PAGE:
Is it just the PC in me talking or is mac really that frusterating?

Discussion in 'Mac Apps and Mac App Store' started by ben1257sb, Nov 21, 2011.

  1. ben1257sb macrumors newbie

    Nov 18, 2011
    Just switched over to Mac a week ago and have never been more frustrated.

    Someone told me how amazing aperture was so I downloaded it and put all my pictures in the aperture album. My question is,
    Why on earth am I not allowed to view the pictures without aperture? I can't seem to see the folder or location where my photos are. when I click on Aperture library, aperture opens.

    Sometimes I just want to browse my pics in their folders but this stupid layout doesn't even let me do that. I mean how am I supposed to upload any of these to Craigslist?

    Please help me, I am extremely frustrated right now.
  2. BaldiMac macrumors 604


    Jan 24, 2008
    If you want to upload photos, your photo library is available in the sidebar of the Open dialog box.
  3. ben1257sb thread starter macrumors newbie

    Nov 18, 2011
    when I go to upload in craigslist, I navigate to the Aperture library but my photos are not stored like they used to be stored. Everything is in a mess of thousands of folders that are incredibly hard to navigate.

    I must be doing something wrong because this is absurd how difficult this is.
  4. BaldiMac macrumors 604


    Jan 24, 2008
    Don't navigate to the Aperture Library. The photos are in the sidebar of the dialog box. Sorry, but I'm not at my Mac or I'd post a screenshot.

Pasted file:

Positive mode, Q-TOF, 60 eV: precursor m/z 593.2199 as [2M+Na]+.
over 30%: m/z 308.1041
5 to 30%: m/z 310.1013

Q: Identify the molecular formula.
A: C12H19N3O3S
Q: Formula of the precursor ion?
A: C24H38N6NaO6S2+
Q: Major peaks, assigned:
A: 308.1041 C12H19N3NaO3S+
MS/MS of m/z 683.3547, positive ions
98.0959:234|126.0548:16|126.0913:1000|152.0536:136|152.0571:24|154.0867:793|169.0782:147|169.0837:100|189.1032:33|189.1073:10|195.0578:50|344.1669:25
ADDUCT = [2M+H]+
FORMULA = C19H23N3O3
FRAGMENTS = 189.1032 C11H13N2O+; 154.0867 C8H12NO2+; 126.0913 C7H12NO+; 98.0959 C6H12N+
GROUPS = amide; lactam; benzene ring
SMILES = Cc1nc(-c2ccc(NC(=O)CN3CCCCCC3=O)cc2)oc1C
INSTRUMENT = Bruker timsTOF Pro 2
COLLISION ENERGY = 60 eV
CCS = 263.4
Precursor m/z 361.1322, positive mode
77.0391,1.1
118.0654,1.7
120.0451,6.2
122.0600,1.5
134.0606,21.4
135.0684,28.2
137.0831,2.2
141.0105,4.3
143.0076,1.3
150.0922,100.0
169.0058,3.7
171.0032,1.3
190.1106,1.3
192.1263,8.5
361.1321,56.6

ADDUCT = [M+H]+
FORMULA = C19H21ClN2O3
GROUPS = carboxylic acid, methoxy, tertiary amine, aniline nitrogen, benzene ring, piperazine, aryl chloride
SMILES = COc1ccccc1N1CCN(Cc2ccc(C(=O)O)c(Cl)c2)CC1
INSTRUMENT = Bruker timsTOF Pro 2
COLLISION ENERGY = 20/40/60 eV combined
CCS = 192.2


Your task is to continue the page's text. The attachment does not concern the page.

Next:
5. OldMike macrumors 6502


    Mar 3, 2009
    Dallas, TX
    Don't worry, you are only a week or so into the switch to the mac. I have worked for years in Windows (software development and system engineering) and knew the Windows platform inside and out. I had Macs off and on for a long time - but finally decided to make the switch full time, since I was so bored with the Windows platform.

    Well let me tell you, even though I owned Macs before, making the switch completely (at this point I don't even boot camp or run windows vms), was quite difficult. My biggest obstacle to get over was using the finder - it just took me a while to accept that I wasn't on Windows anymore. I had prepped myself about a year before the switch by weaning myself off of Outlook and Microsoft office (though it is available on Mac anyway). I made the conscious effort to use Open Office, Thunderbird and Firefox - so that regardless of which platform I landed on - some of my apps would at least be exactly the same. On Lion, though, I find I am using Safari all the time now, due to the extra functionality they have added to it (I love the reading list, reader and full screen).

    To cheat I moved my local drive into my dock and set it to display as a folder and view the content as a list. This gave me a start button like experience that helped me find some familiarity on day to day tasks. Also I tend to use the finder in column view which I find more windows like for some reason (plus I tend to really nest folders deep and I just have to single click on each level to get to them).

    The problems you have with apps is a totally different story. I don't use aperture, so I am not sure about that - but anytime you switch to a different suite of applications it will take a little getting used to. Perhaps you can find some videos online, to see the workflow of others in the applications you use.

    Don't worry, give it time you will get used to it, and then you will realize why you switched. Even with the difficulty of making the switch from Windows to Mac, at this point I would have an even more difficult going back.

    Good luck and there will be plenty of people around to lend a hand and give you some support.
  6. ben1257sb thread starter macrumors newbie

    Nov 18, 2011